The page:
Review ~ Digital Play

An innovative and refreshing look at an area that has long been neglected by ELT.
Reviewed for Teflnet by James Taylor
Digital Play

Digital Play

Digital Play, written by Kyle Mawer and Graham Stanley, is the latest in Delta Publishing’s Teacher Development Series, an impressive strand that includes Nickly Hockly and Lindsay Clandfield’s guide to Teaching Online and Scott Thornbury and Luke Medding’s seminal Teaching Unplugged. This book concentrates on the use of computer games in language teaching.

The book is divided into three sections. The first looks at the wider place that video games occupy in society, how they are currently used in education and how they can be used with language learners. The second part includes a variety of activities, concentrating on all four language skills and the full spectrum of technical scenarios. The final part highlights the ways that video games can be incorporated into a syllabus and offers suggestions for how they help teachers to develop.

From the offset it is clear that the writers are passionate about their subject. They begin by tackling the doubts that many teachers have about the possibility of including gaming within their classes. They effectively connect the notion of traditional, analog games with learning before convincingly arguing in favour of digital games and their effectiveness when it comes to learning in general, and consequently language learning.

They continue in their efforts to justify the idea of digital gaming by firstly counteracting many of the widely help and inaccurate views of computer games, including violence, gender, age, and that it is an anti-social activity. This is then counterbalanced by arguments in favour of the qualities that video games have, such as innovation and increased motivation and engagement. All of these views are backed up by references to academic research and relevant texts.

The writers explain how these games are already part of language learners’ lives, and as such, give them many opportunities to participate in practical and authentic language activities, all while supposedly “just playing”. As they point out, the need for English competence can range from simply requiring the language to be able to play the game up to participating in real time communication with other players and using online forums and discussion groups.

At the end of this section they show teachers how they can and need to connect to gaming in order for them to be used successfully. They place great emphasis on using the games as a way of facilitating language learning, not the other way around. They recognise that activities need to be designed that allow the learners to reflect on the language used and that moments need to be identified in order to focus on form and meaning. They also acknowledge technical limitations, which are also built into the activities they suggest in part B.

In part B, the second and largest section, there are a range of activities which teachers can use and adapt for their own lessons. Always with a grasp of the reality most classrooms, Stanley and Mawer have created a great many activities which do not involve the students actually playing games in the lessons. Indeed only a quarter of this part concentrates on solo or pair gaming. The majority of activities are based on the premise that students are interested in gaming and are based around their knowledge of video games and their conventions.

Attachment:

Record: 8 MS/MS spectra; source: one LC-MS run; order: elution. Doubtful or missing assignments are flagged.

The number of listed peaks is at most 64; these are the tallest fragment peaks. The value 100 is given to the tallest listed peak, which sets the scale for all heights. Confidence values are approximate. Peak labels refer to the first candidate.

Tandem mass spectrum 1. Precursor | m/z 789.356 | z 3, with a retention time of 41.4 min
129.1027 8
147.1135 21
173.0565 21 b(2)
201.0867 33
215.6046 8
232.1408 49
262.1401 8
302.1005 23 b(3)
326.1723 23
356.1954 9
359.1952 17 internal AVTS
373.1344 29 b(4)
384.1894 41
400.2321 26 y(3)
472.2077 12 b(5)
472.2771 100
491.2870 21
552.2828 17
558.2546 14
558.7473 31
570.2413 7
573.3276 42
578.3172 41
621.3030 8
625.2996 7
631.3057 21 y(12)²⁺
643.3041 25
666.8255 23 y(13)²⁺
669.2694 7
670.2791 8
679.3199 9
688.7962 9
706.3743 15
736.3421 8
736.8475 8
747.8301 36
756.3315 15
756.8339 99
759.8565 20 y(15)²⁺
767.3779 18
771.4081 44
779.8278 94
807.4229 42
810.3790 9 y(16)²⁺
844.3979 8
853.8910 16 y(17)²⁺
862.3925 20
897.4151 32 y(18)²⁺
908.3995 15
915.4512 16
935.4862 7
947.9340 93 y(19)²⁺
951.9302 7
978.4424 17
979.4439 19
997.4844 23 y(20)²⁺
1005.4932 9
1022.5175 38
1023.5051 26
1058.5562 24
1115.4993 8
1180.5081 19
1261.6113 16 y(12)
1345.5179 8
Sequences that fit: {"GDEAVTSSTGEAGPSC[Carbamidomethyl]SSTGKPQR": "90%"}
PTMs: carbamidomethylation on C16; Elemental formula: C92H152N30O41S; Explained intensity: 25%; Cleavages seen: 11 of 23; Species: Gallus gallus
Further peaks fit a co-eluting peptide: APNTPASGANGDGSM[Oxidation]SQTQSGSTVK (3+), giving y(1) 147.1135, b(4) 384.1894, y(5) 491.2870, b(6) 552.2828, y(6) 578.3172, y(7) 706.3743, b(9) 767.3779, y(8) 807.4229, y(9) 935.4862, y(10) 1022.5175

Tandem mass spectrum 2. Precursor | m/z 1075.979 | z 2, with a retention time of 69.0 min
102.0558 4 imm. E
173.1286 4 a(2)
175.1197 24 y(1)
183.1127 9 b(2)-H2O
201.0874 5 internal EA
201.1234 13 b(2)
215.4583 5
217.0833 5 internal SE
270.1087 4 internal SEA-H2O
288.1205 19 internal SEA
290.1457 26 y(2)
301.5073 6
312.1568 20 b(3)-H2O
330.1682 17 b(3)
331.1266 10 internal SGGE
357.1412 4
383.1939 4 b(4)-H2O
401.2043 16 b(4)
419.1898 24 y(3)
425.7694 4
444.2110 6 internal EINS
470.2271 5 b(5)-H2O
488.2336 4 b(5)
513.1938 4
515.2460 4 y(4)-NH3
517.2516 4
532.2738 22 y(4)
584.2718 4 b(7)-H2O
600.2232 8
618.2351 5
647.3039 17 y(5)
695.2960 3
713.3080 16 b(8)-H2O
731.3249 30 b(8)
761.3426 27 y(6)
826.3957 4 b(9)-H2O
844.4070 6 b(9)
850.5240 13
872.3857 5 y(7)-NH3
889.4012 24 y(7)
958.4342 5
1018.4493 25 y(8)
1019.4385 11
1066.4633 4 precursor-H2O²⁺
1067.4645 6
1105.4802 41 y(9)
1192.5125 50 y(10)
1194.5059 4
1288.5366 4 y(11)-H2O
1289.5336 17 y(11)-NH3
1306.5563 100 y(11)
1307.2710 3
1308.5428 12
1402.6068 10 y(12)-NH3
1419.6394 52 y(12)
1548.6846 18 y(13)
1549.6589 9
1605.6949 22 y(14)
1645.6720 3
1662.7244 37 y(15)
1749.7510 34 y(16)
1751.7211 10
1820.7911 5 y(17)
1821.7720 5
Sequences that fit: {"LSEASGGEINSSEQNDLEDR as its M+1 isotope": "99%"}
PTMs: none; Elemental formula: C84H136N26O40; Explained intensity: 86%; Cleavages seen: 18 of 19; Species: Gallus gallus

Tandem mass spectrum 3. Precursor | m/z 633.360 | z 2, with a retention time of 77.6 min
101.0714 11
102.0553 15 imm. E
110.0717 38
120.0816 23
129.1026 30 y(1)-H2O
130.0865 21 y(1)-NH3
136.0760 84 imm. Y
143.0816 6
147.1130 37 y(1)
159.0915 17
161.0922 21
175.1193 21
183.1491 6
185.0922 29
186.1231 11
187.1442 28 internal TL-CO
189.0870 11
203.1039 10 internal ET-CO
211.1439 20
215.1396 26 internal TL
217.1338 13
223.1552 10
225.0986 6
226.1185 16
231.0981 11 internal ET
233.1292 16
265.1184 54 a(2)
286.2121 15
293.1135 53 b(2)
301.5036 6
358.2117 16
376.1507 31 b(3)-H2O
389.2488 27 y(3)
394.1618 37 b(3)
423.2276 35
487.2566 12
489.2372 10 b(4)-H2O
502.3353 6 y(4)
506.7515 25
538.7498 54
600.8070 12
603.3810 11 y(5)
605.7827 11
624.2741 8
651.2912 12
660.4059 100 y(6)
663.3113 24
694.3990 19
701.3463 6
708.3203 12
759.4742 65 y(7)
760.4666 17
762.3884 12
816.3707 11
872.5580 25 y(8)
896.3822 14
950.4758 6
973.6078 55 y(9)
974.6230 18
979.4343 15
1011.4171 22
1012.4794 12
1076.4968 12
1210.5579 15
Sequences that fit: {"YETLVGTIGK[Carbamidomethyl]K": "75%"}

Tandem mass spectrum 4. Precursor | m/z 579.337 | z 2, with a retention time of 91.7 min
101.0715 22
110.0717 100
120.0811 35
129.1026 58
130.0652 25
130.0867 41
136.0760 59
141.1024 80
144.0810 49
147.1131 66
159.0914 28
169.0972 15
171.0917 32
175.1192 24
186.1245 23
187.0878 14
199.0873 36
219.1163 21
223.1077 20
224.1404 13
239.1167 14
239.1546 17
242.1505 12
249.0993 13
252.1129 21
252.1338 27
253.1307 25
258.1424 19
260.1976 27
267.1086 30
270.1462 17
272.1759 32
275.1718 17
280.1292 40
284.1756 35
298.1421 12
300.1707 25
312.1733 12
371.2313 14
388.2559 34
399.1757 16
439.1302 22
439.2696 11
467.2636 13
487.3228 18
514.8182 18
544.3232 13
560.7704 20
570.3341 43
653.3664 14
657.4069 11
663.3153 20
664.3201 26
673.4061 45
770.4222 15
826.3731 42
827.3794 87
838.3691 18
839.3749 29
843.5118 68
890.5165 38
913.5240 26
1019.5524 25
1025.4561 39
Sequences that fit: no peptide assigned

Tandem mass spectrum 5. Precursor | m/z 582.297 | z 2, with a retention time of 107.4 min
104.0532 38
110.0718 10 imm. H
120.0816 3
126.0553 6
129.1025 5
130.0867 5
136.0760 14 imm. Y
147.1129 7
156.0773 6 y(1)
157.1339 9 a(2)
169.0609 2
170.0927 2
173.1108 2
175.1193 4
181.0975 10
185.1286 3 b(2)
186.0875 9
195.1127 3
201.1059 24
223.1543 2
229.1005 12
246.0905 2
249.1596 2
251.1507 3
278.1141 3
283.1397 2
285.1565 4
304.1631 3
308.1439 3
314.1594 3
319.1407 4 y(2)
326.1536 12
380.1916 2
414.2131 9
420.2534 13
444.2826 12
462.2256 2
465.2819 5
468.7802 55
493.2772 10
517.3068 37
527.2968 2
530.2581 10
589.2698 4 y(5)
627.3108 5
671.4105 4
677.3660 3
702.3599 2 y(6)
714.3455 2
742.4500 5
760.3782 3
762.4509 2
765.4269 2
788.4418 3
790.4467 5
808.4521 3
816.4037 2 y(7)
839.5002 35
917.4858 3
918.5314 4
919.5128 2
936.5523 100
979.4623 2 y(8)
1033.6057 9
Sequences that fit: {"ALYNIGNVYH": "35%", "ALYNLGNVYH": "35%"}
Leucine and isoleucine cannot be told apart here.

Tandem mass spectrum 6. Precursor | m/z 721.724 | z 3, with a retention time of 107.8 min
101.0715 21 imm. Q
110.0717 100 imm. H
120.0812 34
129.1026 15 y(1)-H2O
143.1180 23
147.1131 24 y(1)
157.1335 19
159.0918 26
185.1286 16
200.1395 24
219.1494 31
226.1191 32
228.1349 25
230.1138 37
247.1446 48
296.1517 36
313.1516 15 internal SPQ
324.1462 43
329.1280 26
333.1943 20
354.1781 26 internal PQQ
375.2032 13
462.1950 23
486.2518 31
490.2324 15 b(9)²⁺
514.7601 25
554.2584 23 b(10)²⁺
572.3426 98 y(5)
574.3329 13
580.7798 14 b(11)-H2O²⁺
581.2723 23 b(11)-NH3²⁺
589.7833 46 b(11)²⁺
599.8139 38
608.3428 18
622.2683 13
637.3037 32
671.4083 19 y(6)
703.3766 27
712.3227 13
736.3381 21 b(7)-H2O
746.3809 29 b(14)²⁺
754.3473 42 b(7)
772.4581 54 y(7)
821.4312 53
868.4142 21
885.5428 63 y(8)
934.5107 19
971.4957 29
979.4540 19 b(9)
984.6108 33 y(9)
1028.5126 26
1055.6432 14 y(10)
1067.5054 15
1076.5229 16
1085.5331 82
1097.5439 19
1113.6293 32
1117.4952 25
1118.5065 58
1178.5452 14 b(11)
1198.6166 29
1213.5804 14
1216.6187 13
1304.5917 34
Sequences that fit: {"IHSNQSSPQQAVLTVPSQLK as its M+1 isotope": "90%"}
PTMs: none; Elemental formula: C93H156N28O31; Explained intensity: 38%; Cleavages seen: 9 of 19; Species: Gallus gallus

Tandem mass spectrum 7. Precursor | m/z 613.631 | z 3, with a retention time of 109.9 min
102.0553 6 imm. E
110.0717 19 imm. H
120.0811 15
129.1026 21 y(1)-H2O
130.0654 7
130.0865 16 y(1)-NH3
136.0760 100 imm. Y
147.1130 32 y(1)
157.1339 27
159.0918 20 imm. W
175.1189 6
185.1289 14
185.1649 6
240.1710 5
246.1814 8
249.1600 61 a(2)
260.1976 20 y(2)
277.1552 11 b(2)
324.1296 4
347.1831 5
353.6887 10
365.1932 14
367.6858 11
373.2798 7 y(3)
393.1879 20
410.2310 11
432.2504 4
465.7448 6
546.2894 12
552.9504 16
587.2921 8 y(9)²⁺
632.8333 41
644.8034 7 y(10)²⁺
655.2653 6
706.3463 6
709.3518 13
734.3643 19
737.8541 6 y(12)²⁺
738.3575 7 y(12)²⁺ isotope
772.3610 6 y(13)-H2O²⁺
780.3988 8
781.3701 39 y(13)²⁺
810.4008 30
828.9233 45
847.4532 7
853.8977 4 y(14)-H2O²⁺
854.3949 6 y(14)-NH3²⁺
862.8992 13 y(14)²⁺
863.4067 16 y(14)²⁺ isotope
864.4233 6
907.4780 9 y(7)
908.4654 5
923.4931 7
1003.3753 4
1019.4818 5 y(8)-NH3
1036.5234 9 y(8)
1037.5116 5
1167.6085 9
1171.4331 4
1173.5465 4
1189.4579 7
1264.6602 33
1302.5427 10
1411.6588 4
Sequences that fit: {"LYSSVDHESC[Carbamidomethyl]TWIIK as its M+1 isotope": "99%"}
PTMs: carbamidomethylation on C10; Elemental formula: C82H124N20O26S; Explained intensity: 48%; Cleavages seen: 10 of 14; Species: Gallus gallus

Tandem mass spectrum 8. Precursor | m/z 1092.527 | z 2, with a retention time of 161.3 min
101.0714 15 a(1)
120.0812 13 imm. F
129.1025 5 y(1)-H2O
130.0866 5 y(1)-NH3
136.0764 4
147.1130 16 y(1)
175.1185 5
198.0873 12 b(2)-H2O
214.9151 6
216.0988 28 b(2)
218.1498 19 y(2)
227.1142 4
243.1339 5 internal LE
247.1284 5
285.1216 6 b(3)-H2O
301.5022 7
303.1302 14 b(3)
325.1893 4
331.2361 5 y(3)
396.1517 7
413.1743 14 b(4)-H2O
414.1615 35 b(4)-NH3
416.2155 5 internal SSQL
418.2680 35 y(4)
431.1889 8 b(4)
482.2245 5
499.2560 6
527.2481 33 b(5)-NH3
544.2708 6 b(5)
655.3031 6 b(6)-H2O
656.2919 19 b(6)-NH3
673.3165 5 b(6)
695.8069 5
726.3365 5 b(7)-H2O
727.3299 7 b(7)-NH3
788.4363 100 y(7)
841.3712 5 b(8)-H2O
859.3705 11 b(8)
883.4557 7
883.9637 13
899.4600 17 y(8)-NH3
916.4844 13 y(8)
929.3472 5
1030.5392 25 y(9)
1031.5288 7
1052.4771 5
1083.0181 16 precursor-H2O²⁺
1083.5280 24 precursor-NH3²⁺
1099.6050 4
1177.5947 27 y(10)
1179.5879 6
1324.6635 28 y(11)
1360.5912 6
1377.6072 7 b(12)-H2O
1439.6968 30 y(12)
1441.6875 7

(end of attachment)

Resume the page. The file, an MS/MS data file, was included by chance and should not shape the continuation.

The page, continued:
The activities are very practical and should not be daunting for any teacher, even one who does not play computer games themselves. They are materials-light and allow the learner space and time to get involved with the task at hand. As with any classroom activity, they recommend that the teacher spends some time beforehand getting to know the game that will be used, but beyond this, no great preparation or specific knowledge is required.

In the final section, Part C, the writers give useful advice regarding integrating the games into a syllabus , specifically through guidance in finding appropriate activities and matching games with language, grammar and vocabulary needs. They go on to encourage teachers to use technology as a means to develop professionally, and create their own digital learning opportunities for their students, all within an environment of sharing and cooperation.

Digital Play, as befits its subject, is an innovative and refreshing look at an area that has long been neglected by ELT. It is written with convincing verve and just the right balance of personal opinion, practical suggestions and academic backing. It skillfully tackles difficult subjects head on, especially the negative connotations attached to computer games and the reticence of some teachers to try using them, leaving the reader with the impression that embracing video games is not so much a big leap into the future, but a realistic and manageable step into the 21st century.

Reviewed by James Taylor for Teflnet February 2012
James Taylor has taught English as a foreign language to adults in Brazil, South Korea, Belgium and Costa Rica. He is the current President and a co-founder of BELTA, the Belgian English Language Teachers Association. He can also be found moderating #ELTchat, a twice-weekly discussion on Twitter with teachers from around the world, presenting the #ELTchat podcast, mentoring teachers for iTDi, and blogging. His website is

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